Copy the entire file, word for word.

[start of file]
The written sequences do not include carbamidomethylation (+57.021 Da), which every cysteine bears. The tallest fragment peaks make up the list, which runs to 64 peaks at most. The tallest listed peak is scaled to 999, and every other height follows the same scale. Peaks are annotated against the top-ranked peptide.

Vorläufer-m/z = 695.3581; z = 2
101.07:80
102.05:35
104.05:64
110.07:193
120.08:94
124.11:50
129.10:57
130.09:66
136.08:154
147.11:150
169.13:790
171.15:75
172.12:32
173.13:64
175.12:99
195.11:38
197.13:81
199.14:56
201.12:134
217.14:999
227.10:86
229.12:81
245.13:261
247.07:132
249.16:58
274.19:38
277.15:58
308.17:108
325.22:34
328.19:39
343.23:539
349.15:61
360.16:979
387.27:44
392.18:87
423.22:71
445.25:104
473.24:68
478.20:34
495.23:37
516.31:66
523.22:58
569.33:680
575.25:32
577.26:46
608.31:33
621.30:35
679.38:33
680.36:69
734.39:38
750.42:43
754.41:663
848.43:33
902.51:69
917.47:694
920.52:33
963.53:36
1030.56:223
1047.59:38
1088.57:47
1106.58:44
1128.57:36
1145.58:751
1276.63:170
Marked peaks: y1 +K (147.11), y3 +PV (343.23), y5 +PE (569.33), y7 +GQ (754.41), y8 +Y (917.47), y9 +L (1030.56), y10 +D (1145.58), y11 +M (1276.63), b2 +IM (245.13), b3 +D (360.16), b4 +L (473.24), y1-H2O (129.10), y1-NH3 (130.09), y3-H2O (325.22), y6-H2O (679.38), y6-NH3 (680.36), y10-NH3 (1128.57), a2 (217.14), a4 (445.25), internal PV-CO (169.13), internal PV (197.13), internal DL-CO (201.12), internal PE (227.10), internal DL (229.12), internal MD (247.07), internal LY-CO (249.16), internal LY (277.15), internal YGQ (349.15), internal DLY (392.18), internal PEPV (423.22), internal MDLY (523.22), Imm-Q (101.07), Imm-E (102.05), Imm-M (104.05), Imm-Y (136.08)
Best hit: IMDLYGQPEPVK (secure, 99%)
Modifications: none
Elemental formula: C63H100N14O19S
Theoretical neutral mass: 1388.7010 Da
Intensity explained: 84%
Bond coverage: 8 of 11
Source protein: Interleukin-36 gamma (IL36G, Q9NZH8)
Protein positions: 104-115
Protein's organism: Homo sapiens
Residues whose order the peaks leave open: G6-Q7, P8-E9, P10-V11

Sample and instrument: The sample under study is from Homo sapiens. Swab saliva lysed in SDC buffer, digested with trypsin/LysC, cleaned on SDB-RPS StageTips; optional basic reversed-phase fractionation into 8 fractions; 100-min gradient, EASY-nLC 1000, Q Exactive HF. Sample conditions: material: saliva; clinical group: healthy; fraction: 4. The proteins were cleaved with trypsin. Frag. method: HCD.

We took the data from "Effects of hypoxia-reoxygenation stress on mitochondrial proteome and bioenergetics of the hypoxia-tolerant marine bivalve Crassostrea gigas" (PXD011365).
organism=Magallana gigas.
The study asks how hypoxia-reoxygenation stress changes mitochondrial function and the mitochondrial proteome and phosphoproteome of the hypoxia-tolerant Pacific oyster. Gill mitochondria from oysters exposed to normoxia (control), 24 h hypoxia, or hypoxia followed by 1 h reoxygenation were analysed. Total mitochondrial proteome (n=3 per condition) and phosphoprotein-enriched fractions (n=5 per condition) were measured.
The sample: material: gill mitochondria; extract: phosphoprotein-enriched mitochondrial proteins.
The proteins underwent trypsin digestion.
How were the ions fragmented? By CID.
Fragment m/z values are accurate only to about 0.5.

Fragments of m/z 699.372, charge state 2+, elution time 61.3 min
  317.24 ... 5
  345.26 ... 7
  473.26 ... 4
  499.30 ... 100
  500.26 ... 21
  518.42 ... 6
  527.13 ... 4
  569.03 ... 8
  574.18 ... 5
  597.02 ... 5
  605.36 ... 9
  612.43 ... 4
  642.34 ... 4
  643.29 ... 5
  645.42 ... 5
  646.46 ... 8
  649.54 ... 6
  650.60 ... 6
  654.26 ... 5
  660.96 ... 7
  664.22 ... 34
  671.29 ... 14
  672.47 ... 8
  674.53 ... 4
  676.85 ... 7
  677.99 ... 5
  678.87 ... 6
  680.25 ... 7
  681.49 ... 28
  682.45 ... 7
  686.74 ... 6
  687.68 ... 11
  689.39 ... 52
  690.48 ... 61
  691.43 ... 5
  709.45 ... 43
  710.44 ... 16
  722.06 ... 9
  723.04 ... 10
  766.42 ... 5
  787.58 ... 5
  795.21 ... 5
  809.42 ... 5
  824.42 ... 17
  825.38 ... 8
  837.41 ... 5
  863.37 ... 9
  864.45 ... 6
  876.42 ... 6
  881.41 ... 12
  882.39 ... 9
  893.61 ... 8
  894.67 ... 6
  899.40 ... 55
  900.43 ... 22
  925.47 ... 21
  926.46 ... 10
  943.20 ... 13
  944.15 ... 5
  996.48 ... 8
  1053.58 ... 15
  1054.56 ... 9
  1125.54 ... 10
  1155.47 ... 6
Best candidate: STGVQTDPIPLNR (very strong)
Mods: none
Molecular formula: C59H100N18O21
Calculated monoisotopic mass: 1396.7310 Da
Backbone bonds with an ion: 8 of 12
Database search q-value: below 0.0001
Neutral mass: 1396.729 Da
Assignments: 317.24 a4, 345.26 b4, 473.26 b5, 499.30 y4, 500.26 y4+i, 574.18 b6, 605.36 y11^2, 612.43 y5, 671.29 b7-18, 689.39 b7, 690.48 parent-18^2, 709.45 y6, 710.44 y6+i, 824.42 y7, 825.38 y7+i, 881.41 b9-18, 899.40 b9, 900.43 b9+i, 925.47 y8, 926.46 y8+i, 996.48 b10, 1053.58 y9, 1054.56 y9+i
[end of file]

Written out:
The written sequences do not include carbamidomethylation (+57.021 Da), which every cysteine bears. The tallest fragment peaks make up the list, which runs to 64 peaks at most. The tallest listed peak is scaled to 999, and every other height follows the same scale. Peaks are annotated against the top-ranked peptide.

Vorläufer-m/z = 695.3581; z = 2
101.07:80
102.05:35
104.05:64
110.07:193
120.08:94
124.11:50
129.10:57
130.09:66
136.08:154
147.11:150
169.13:790
171.15:75
172.12:32
173.13:64
175.12:99
195.11:38
197.13:81
199.14:56
201.12:134
217.14:999
227.10:86
229.12:81
245.13:261
247.07:132
249.16:58
274.19:38
277.15:58
308.17:108
325.22:34
328.19:39
343.23:539
349.15:61
360.16:979
387.27:44
392.18:87
423.22:71
445.25:104
473.24:68
478.20:34
495.23:37
516.31:66
523.22:58
569.33:680
575.25:32
577.26:46
608.31:33
621.30:35
679.38:33
680.36:69
734.39:38
750.42:43
754.41:663
848.43:33
902.51:69
917.47:694
920.52:33
963.53:36
1030.56:223
1047.59:38
1088.57:47
1106.58:44
1128.57:36
1145.58:751
1276.63:170
Marked peaks: y1 +K (147.11), y3 +PV (343.23), y5 +PE (569.33), y7 +GQ (754.41), y8 +Y (917.47), y9 +L (1030.56), y10 +D (1145.58), y11 +M (1276.63), b2 +IM (245.13), b3 +D (360.16), b4 +L (473.24), y1-H2O (129.10), y1-NH3 (130.09), y3-H2O (325.22), y6-H2O (679.38), y6-NH3 (680.36), y10-NH3 (1128.57), a2 (217.14), a4 (445.25), internal PV-CO (169.13), internal PV (197.13), internal DL-CO (201.12), internal PE (227.10), internal DL (229.12), internal MD (247.07), internal LY-CO (249.16), internal LY (277.15), internal YGQ (349.15), internal DLY (392.18), internal PEPV (423.22), internal MDLY (523.22), Imm-Q (101.07), Imm-E (102.05), Imm-M (104.05), Imm-Y (136.08)
Best hit: IMDLYGQPEPVK (secure, 99%)
Modifications: none
Elemental formula: C63H100N14O19S
Theoretical neutral mass: 1388.7010 Da
Intensity explained: 84%
Bond coverage: 8 of 11
Source protein: Interleukin-36 gamma (IL36G, Q9NZH8)
Protein positions: 104-115
Protein's organism: Homo sapiens
Residues whose order the peaks leave open: G6-Q7, P8-E9, P10-V11

Sample and instrument: The sample under study is from Homo sapiens. Swab saliva lysed in SDC buffer, digested with trypsin/LysC, cleaned on SDB-RPS StageTips; optional basic reversed-phase fractionation into 8 fractions; 100-min gradient, EASY-nLC 1000, Q Exactive HF. Sample conditions: material: saliva; clinical group: healthy; fraction: 4. The proteins were cleaved with trypsin. Frag. method: HCD.

We took the data from "Effects of hypoxia-reoxygenation stress on mitochondrial proteome and bioenergetics of the hypoxia-tolerant marine bivalve Crassostrea gigas" (PXD011365).
organism=Magallana gigas.
The study asks how hypoxia-reoxygenation stress changes mitochondrial function and the mitochondrial proteome and phosphoproteome of the hypoxia-tolerant Pacific oyster. Gill mitochondria from oysters exposed to normoxia (control), 24 h hypoxia, or hypoxia followed by 1 h reoxygenation were analysed. Total mitochondrial proteome (n=3 per condition) and phosphoprotein-enriched fractions (n=5 per condition) were measured.
The sample: material: gill mitochondria; extract: phosphoprotein-enriched mitochondrial proteins.
The proteins underwent trypsin digestion.
How were the ions fragmented? By CID.
Fragment m/z values are accurate only to about 0.5.

Fragments of m/z 699.372, charge state 2+, elution time 61.3 min
  317.24 ... 5
  345.26 ... 7
  473.26 ... 4
  499.30 ... 100
  500.26 ... 21
  518.42 ... 6
  527.13 ... 4
  569.03 ... 8
  574.18 ... 5
  597.02 ... 5
  605.36 ... 9
  612.43 ... 4
  642.34 ... 4
  643.29 ... 5
  645.42 ... 5
  646.46 ... 8
  649.54 ... 6
  650.60 ... 6
  654.26 ... 5
  660.96 ... 7
  664.22 ... 34
  671.29 ... 14
  672.47 ... 8
  674.53 ... 4
  676.85 ... 7
  677.99 ... 5
  678.87 ... 6
  680.25 ... 7
  681.49 ... 28
  682.45 ... 7
  686.74 ... 6
  687.68 ... 11
  689.39 ... 52
  690.48 ... 61
  691.43 ... 5
  709.45 ... 43
  710.44 ... 16
  722.06 ... 9
  723.04 ... 10
  766.42 ... 5
  787.58 ... 5
  795.21 ... 5
  809.42 ... 5
  824.42 ... 17
  825.38 ... 8
  837.41 ... 5
  863.37 ... 9
  864.45 ... 6
  876.42 ... 6
  881.41 ... 12
  882.39 ... 9
  893.61 ... 8
  894.67 ... 6
  899.40 ... 55
  900.43 ... 22
  925.47 ... 21
  926.46 ... 10
  943.20 ... 13
  944.15 ... 5
  996.48 ... 8
  1053.58 ... 15
  1054.56 ... 9
  1125.54 ... 10
  1155.47 ... 6
Best candidate: STGVQTDPIPLNR (very strong)
Mods: none
Molecular formula: C59H100N18O21
Calculated monoisotopic mass: 1396.7310 Da
Backbone bonds with an ion: 8 of 12
Database search q-value: below 0.0001
Neutral mass: 1396.729 Da
Assignments: 317.24 a4, 345.26 b4, 473.26 b5, 499.30 y4, 500.26 y4+i, 574.18 b6, 605.36 y11^2, 612.43 y5, 671.29 b7-18, 689.39 b7, 690.48 parent-18^2, 709.45 y6, 710.44 y6+i, 824.42 y7, 825.38 y7+i, 881.41 b9-18, 899.40 b9, 900.43 b9+i, 925.47 y8, 926.46 y8+i, 996.48 b10, 1053.58 y9, 1054.56 y9+i